Is Bollywood Turning Into A Dumping Ground For Hollywood Has-Beens?

There’s this scene in an episode of Modern Family where a group of kids, who age between 16 and 21, accidentally run into Ray Liotta not knowing that he was one of the biggest stars in the 90s. The bygone actor seemed somewhat perplexed and distraught that the kids didn’t know who he was. He tried name dropping some of his most popular films like Goodfellas and Cop Land but much to his chagrin, the clueless millennials really didn’t know who he was.

Shortly after that I read somewhere that Liotta had signed on to do a Bollywood film, and, even though it wasn’t my proudest moment, I chuckled a bit.

To see a now forgotten Hollywood megastar “stoop down” to do a Bollywood film, a venture he would probably feel reluctant to undertake had he been able to retain his fame in America, is sort of laughable.

A year later his name was suspiciously removed from the project around the same time he landed a starring role opposite Jennifer Lopez in Shades of Blue, a pedantic American cop show, while another Hollywood has-been took his slot – Brendan Fraser (George of the Jungle, anyone?)

Western celebrities have a long-standing history of going East when their star power loses its luster.

The director of the Bollywood film titled The Field, claims that the reason Liotta left the project is because Brendan Fraser better suited the role.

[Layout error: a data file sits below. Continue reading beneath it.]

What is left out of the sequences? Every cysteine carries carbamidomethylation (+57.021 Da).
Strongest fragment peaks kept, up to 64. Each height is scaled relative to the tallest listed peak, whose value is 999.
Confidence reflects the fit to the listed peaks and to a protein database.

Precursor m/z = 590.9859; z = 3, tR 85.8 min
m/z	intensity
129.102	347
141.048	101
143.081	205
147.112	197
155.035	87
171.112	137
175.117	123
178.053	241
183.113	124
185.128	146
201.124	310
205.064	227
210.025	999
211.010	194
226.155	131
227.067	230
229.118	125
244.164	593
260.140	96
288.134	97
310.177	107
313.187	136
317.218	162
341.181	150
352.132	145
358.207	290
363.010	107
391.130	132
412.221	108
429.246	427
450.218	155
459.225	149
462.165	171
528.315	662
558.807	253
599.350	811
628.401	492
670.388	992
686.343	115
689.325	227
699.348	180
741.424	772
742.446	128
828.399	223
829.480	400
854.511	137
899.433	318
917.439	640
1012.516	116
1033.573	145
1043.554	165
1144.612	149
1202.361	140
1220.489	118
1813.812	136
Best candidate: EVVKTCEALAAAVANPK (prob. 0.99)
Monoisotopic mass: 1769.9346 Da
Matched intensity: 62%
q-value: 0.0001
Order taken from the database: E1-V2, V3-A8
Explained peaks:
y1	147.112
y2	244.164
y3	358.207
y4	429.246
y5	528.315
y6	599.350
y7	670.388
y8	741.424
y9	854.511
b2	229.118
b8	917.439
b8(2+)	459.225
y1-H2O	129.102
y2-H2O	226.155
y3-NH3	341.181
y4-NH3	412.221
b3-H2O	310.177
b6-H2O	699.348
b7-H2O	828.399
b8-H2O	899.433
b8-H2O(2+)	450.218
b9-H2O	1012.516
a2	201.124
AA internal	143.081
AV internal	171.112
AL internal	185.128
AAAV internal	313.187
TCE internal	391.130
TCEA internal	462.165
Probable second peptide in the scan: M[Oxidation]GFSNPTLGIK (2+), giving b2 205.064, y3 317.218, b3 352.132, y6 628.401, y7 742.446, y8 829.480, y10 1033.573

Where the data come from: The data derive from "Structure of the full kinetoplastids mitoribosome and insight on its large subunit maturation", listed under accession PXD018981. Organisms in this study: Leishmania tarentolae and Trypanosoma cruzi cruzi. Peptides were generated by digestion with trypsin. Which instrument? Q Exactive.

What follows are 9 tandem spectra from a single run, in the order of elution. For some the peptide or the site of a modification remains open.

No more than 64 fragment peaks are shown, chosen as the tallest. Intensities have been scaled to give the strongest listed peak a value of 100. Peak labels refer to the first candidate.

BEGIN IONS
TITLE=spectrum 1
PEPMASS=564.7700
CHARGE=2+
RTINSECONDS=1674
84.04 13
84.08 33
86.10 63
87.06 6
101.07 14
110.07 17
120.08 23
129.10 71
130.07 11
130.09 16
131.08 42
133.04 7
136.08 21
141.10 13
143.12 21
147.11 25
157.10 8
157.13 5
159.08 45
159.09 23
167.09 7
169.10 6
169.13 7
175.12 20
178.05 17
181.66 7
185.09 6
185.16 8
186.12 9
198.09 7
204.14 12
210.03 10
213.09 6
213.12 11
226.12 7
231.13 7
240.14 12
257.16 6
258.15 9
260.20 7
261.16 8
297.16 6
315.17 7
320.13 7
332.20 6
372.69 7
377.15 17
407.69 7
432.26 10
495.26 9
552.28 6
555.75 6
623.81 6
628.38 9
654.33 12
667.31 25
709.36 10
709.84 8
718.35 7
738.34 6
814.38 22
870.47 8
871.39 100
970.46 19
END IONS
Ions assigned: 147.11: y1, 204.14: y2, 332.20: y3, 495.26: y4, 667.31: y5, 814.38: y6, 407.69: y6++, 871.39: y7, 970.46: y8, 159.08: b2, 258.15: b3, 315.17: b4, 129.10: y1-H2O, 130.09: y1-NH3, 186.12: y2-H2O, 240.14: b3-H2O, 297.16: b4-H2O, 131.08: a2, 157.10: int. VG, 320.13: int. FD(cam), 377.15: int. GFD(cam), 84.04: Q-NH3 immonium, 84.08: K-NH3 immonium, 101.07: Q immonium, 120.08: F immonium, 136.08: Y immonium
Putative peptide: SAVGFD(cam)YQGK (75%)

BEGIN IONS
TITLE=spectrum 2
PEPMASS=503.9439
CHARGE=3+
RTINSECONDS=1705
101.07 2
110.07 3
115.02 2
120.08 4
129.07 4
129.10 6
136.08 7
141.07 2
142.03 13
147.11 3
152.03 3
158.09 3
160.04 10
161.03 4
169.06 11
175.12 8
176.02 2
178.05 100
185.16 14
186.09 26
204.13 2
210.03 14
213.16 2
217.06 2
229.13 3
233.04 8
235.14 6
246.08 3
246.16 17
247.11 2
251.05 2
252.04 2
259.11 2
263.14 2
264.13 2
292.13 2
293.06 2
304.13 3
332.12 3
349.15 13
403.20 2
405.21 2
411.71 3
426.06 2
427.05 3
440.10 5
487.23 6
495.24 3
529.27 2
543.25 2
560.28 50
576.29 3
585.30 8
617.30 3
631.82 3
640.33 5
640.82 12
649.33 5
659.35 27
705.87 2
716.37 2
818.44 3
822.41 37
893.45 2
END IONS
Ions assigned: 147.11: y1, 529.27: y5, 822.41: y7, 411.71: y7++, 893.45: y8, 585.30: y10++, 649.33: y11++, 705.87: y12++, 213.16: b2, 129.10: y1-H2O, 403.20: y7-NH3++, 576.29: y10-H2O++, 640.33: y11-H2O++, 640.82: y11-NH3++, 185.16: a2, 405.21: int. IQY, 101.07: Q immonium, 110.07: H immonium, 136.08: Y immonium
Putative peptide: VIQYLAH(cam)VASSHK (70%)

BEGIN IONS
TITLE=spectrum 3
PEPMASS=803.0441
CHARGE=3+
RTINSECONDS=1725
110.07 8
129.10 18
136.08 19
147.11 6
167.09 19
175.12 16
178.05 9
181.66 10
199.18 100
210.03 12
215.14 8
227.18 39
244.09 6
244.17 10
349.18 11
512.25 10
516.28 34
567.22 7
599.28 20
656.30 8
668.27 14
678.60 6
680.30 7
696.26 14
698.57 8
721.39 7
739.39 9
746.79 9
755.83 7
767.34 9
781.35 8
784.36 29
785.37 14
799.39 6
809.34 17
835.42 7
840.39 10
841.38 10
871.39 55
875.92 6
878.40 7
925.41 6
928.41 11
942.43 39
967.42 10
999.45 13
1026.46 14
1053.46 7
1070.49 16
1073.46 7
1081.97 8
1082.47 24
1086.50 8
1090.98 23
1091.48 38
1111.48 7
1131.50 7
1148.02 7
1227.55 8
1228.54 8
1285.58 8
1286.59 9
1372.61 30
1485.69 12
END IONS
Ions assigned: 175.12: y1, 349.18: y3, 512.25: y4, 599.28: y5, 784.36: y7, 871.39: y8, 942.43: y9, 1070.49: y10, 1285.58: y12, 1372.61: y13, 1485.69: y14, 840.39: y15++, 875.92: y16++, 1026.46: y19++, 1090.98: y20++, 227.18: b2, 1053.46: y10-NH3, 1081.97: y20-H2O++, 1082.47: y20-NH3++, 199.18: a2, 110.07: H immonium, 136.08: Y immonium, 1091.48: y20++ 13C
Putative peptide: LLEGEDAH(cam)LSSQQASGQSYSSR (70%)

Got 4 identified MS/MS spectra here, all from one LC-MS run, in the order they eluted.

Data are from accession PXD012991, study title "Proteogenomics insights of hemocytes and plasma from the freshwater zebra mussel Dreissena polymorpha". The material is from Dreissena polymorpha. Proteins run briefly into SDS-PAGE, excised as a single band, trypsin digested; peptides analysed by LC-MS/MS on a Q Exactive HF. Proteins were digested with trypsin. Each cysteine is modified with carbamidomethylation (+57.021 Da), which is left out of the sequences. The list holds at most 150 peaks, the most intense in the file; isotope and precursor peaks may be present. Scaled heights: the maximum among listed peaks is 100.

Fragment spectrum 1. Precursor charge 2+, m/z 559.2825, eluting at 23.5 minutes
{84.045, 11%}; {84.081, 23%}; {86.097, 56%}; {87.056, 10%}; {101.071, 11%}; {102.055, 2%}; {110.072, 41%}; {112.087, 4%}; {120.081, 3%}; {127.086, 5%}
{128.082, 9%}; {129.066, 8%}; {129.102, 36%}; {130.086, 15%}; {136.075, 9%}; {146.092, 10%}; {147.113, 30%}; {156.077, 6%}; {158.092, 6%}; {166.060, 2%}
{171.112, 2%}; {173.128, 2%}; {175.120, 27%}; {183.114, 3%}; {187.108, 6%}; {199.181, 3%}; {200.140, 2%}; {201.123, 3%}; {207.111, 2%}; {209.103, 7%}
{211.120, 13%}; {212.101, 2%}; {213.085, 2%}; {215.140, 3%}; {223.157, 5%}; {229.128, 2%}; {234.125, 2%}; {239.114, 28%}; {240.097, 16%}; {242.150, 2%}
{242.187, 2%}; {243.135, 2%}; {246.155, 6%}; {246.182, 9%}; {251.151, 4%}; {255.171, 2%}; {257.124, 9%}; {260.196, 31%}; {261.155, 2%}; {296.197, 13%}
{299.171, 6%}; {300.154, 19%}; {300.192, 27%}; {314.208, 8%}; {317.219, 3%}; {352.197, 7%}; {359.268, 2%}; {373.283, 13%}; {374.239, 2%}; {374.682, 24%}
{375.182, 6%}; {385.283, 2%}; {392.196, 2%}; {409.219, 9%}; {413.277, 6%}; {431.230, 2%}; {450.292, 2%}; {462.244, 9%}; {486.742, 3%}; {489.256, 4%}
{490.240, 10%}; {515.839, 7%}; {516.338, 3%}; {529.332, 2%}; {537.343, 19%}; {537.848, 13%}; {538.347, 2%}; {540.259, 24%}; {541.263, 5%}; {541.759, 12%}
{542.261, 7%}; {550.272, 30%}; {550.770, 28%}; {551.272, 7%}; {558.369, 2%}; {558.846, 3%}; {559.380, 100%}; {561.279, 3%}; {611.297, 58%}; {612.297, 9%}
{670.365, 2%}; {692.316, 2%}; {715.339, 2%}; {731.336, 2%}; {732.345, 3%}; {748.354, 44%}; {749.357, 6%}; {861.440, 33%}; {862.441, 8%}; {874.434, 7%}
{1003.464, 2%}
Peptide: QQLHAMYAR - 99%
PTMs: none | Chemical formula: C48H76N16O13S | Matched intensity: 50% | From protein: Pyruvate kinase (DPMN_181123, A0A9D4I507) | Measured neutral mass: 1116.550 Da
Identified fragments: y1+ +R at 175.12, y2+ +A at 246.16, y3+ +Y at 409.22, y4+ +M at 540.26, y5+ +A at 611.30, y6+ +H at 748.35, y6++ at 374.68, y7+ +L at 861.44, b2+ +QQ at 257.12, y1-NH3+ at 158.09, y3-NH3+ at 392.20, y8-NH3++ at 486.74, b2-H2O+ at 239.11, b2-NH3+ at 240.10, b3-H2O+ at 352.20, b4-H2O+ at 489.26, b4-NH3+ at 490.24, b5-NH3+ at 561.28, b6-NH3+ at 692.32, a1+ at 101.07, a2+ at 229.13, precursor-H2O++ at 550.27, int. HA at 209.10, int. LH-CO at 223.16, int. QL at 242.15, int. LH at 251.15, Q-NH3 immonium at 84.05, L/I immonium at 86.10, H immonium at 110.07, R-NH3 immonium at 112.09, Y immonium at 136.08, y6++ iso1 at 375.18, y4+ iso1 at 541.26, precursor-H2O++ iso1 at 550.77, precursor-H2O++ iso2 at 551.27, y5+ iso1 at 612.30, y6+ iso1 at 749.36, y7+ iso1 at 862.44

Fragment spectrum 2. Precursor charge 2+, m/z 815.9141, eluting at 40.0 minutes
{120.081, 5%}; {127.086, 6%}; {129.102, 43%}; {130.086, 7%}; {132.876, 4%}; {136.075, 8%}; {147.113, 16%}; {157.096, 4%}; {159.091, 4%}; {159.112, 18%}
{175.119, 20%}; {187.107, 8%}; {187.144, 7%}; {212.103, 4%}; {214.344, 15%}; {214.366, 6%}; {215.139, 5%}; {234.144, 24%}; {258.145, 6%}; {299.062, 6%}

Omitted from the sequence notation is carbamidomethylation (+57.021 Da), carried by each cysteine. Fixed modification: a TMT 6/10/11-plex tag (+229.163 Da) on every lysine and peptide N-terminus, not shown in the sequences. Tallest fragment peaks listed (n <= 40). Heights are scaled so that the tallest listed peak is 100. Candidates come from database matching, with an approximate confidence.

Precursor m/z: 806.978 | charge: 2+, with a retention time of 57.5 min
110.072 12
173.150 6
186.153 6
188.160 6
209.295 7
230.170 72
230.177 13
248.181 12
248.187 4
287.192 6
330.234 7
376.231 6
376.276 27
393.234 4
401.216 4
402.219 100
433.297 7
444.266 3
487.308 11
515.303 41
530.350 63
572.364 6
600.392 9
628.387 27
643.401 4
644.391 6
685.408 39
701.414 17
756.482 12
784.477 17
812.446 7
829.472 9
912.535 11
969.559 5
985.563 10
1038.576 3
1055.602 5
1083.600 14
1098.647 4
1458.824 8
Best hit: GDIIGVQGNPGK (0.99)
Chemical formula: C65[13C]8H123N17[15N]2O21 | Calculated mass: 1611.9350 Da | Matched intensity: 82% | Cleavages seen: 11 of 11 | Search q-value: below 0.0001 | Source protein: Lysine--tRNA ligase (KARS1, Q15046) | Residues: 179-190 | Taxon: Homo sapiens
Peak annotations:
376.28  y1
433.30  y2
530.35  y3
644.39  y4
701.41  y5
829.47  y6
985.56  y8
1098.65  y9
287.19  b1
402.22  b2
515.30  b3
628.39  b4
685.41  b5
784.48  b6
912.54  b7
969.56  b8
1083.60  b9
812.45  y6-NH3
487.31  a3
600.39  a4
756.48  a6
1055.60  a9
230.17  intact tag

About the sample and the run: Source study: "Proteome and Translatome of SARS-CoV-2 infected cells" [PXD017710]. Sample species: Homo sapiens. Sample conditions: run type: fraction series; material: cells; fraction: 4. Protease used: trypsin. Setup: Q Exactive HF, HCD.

I’m not buying it.

The more plausible reason would be that Liotta dumped Bollywood like a bad tampon and went crawling back to Hollywood when it came calling again.

Western celebrities have a long-standing history of going East when their star power loses its luster. Early 2000s stars Josh Harnett (The Virgin Suicides. Pearl Harbor) and Hayden Christensen (The Star Wars prequels), both of whom haven’t starred in anything big in over a decade, recently starred in a Bollywood film and a Chinese film respectively.  And even pop stars like Avril Lavigne and former boy band member, Shane Filan have found more sustainable success in Asia.

Sofia Coppola parodied this phenomena in her film, Lost in Translation, which is about a has-been American television star who agrees to do a humiliating whiskey commercial in Japan in order to pay his mortgage.

I sincerely hope that Bollywood doesn’t lose its integrity by becoming a shelter for Hollywood rejects.

Nobody wants to see Seth Rogen dancing in an item song five years from now.

 

ARTWORK BY MIRA MALHOTRA

Bollywood Over Hollywood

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